I got the chance to attend VSFighting 4 down in Birmingham this weekend, one of the UK’s biggest fighting game tournaments. The tournament was all attended, with many European players and even a few Americans making the trip to fight with members of the UK FGC.
One of these players was Evolution 2014 champion, Meltdown Luffy, who I was able to catch in between money matching fellow players and getting ready for the Top 8 of Ultra Street Fighter 4. Here is my quick interview with him, discussing after EVO, the story behind his trademark PS1 pad and the future for him.
SF: First off, how are you finding the tournament so far? You just got into Top 8, are you enjoying it?
ML: It’s pretty good so far.
SF: Have things changed noticeably in the meta since EVO? Have you been seeing a lot more Rose players for example?
ML: *laughs* Yes, there are a lot more Rose players. Actually in pools, first match was a Rose and then the second match was a Rose as well. I’d never seen many Rose players before EVO as I was the only main Rose player in France. It’s a matchup I know very well so I can deal with it.
SF: I can imagine. What made you pick Rose in the first place, compared to other characters in the roster?
ML: Well actually, when I picked Street Fighter, I didn’t know there was a tier list or anything like that because it was my first fighting game so I just chose her because of her design and look.
SF: So, what do you think of Ultra? Has it really changed up Street Fighter 4 that much or will we have to wait for Street Fighter 5 for a really big change?
ML: Yeah, I do think Ultra really changed up the mechanics of Street Fighter. Since the first game and the other releases, the mechanics had always been the same but in Ultra, they actually changed some of the mechanics. I think it really changed the pace of the game, with the Delayed Wakeup, Red Focus and the buffs and nerfs of loads of characters which made it feel like a whole new game.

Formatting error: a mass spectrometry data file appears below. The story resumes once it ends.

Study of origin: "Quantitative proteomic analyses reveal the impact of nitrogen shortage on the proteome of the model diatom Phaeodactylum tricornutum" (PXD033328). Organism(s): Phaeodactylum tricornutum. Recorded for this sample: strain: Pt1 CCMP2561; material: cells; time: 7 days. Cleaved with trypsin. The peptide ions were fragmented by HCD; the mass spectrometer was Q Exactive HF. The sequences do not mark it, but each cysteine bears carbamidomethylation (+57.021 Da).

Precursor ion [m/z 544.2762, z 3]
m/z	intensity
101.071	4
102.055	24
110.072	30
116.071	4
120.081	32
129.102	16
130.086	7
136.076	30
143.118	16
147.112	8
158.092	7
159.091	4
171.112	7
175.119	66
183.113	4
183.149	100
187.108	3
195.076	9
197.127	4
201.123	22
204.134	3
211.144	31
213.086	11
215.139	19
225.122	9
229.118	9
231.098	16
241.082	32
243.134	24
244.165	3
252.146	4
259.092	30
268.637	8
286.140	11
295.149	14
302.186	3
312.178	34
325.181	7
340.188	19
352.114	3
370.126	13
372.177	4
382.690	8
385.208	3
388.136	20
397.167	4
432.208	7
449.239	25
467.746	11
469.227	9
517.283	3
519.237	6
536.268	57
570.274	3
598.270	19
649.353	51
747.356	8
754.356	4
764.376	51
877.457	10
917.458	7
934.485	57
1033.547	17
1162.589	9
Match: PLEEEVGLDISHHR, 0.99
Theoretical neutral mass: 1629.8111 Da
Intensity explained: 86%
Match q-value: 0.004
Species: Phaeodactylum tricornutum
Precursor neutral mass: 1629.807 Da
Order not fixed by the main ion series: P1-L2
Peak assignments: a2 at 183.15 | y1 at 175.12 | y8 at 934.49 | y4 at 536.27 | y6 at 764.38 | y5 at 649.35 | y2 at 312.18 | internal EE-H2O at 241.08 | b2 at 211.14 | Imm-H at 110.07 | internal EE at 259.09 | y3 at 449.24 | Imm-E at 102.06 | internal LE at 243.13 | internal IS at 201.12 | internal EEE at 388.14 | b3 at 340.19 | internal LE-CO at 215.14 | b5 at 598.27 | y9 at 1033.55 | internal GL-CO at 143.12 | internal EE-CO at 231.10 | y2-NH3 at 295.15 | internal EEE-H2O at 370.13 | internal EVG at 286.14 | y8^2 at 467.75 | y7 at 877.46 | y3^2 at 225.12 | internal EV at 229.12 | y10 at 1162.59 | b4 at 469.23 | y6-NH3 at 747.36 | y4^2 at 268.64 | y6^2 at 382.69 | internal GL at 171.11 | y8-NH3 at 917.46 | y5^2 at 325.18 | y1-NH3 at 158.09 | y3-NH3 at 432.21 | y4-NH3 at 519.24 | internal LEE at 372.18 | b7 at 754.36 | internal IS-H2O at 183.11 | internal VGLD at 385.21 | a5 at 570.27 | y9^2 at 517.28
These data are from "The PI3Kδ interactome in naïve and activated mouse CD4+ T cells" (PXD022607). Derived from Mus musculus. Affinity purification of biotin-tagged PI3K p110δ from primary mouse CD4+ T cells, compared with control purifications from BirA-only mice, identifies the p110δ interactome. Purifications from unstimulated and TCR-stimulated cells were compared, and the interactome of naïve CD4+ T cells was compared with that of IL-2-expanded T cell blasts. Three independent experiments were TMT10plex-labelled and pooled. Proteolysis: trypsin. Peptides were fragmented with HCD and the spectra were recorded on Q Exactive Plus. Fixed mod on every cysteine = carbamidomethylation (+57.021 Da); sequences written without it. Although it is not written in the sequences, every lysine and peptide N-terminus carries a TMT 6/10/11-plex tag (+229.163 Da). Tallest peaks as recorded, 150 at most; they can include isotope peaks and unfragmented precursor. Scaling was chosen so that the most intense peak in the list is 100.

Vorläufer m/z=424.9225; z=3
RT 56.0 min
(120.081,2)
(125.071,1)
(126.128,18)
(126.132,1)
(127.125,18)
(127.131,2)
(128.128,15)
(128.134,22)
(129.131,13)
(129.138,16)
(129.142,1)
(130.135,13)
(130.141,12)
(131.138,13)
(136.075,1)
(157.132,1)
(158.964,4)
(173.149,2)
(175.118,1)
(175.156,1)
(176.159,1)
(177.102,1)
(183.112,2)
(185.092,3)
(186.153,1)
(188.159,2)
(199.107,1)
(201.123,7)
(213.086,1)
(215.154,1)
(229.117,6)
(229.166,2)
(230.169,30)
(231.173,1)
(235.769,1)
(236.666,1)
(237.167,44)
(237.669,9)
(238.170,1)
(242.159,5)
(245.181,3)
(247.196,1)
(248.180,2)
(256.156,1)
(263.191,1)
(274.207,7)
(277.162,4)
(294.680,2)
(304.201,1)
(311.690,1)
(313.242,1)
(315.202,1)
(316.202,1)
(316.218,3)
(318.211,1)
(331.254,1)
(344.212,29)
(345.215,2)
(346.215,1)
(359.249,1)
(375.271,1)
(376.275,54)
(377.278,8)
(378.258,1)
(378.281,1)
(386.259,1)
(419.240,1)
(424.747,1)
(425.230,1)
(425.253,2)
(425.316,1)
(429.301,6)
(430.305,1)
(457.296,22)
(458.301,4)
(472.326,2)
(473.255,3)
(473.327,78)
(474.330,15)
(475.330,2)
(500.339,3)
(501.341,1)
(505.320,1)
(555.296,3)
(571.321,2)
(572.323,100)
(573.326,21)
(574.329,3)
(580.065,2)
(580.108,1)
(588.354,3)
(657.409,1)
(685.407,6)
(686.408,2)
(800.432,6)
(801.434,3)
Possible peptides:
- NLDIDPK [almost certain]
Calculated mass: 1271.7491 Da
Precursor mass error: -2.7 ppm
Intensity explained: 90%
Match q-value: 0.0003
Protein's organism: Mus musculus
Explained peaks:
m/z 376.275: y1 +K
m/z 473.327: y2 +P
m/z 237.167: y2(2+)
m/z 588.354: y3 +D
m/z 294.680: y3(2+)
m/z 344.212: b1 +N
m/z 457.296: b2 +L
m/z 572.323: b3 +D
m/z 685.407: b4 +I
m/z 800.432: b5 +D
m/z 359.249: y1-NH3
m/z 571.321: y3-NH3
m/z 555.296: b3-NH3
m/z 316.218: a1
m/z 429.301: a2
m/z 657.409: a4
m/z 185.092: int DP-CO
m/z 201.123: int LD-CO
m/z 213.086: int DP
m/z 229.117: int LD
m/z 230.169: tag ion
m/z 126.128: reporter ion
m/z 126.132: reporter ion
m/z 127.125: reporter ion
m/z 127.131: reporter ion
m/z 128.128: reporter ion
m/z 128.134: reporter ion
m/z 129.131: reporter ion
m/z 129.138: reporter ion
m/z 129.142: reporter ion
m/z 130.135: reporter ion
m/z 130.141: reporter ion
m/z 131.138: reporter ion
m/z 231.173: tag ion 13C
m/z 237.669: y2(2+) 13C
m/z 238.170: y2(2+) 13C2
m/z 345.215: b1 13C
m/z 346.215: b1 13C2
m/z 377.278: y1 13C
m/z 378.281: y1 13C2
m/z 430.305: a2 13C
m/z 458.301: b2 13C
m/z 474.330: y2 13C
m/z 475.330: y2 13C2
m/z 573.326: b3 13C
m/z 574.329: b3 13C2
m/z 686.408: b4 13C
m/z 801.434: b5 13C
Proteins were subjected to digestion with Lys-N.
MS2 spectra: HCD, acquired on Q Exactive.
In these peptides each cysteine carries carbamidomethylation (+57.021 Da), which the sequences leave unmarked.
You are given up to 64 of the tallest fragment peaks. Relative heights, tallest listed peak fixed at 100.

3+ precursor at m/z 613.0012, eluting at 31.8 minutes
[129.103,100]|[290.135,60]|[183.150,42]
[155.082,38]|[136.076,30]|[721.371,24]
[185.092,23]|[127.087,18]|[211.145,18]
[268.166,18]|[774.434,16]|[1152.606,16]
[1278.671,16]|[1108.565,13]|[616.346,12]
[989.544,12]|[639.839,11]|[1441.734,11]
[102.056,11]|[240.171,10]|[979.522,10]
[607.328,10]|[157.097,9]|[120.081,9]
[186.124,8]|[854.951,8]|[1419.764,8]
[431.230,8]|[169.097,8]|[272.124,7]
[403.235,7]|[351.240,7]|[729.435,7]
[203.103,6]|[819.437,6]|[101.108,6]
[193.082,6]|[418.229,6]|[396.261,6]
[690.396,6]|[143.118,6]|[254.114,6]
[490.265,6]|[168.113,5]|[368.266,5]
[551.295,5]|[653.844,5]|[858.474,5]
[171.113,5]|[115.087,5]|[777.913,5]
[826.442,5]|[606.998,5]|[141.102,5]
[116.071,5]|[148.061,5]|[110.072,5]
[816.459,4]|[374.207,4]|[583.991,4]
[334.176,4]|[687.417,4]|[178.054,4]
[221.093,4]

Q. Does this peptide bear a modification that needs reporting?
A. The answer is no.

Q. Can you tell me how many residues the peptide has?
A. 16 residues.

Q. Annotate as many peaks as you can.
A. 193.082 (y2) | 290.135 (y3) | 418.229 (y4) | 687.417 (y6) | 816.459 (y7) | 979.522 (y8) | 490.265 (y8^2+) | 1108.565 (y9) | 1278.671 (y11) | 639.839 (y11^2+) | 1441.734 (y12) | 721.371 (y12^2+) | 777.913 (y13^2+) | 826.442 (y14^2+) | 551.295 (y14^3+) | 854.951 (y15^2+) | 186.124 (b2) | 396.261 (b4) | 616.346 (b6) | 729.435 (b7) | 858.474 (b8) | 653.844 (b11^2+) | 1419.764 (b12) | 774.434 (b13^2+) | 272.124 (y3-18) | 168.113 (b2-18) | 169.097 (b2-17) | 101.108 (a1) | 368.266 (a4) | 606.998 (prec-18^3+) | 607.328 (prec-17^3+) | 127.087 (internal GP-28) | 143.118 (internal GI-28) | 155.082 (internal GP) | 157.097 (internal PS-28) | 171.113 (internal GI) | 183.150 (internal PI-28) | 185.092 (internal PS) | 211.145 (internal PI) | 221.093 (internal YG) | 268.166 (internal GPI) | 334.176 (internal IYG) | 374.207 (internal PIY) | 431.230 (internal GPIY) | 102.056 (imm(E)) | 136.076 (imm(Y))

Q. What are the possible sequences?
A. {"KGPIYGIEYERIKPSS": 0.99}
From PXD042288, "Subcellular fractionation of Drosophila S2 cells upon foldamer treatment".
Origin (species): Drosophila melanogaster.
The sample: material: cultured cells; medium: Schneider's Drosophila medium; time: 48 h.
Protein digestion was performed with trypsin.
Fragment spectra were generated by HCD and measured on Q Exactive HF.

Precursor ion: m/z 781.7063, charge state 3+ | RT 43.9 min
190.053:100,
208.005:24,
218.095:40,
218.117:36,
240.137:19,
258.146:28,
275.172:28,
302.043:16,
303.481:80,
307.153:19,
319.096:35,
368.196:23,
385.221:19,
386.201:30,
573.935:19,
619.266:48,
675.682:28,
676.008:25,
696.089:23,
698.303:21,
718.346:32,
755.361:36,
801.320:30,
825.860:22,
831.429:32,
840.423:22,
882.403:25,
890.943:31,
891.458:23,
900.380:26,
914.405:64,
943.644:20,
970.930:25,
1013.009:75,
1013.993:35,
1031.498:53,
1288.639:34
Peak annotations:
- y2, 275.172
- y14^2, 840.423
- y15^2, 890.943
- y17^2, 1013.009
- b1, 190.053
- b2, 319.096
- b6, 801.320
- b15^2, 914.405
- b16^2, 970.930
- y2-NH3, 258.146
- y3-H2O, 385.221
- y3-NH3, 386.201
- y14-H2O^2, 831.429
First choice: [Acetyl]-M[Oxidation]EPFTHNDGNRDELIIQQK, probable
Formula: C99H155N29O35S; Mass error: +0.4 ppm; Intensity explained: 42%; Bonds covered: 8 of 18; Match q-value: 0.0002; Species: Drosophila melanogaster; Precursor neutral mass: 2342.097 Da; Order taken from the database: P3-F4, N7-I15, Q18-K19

As for the future, I don’t know if they are going to do a new update. For Street Fighter 5, maybe they will change the core mechanics of the game to make it a whole new game, like the difference between Street Fighter 2 and 3.
SF: What’s the story behind the PS1 pad by the way?
ML: Well, it basically because when I started playing Street Fighter 4, I was on PS3 with the normal Dualshock controller. After a while, I changed to Xbox because Live was much better than PSN and the level of play was better online too. At the time, there wasn’t a converter to let you play with a PS3 pad but there was one for PS1 so I just played with that and it worked!
SF: Have you noticed a surge in the European scene after EVO or has it stayed roughly the same?
ML: Not really, the scene has stayed very much the same. I haven’t seen many new players coming up because Street Fighter 4 is quite old already. However, a lot of old European players are now really motivated to become better and fight harder as a European player did make it in a big world tournament. They want to take their chance.
SF: How about the future for you? Are you going to stick with Street Fighter or are you planning to experiment with any other games?
ML: I’m looking forward to the new Guilty Gear to come out. I’ve never tried a game by Arc System Works but I’d really like to try it. Besides that, I haven’t been able to try much else. Since EVO, I’ve been travelling a lot doing competitions so I haven’t had much time to play anything else unfortunately.
SF: Well, thanks for the interview. Good luck with Top 8!
It was interesting to have a brief chat with the champ and as for his placing in the tournament, he came second overall, losing to GL Valmaster 3-1 in the second set of an all-French Grand Finals. He put on a great performance, even resetting the bracket against Valmaster but his Rose was not strong enough to beat arguably the best Chun Li in the world. Only time will tell if he will be able to regain his position as the world’s top Street Fighter player in the Capcom Cup this December in San Francisco.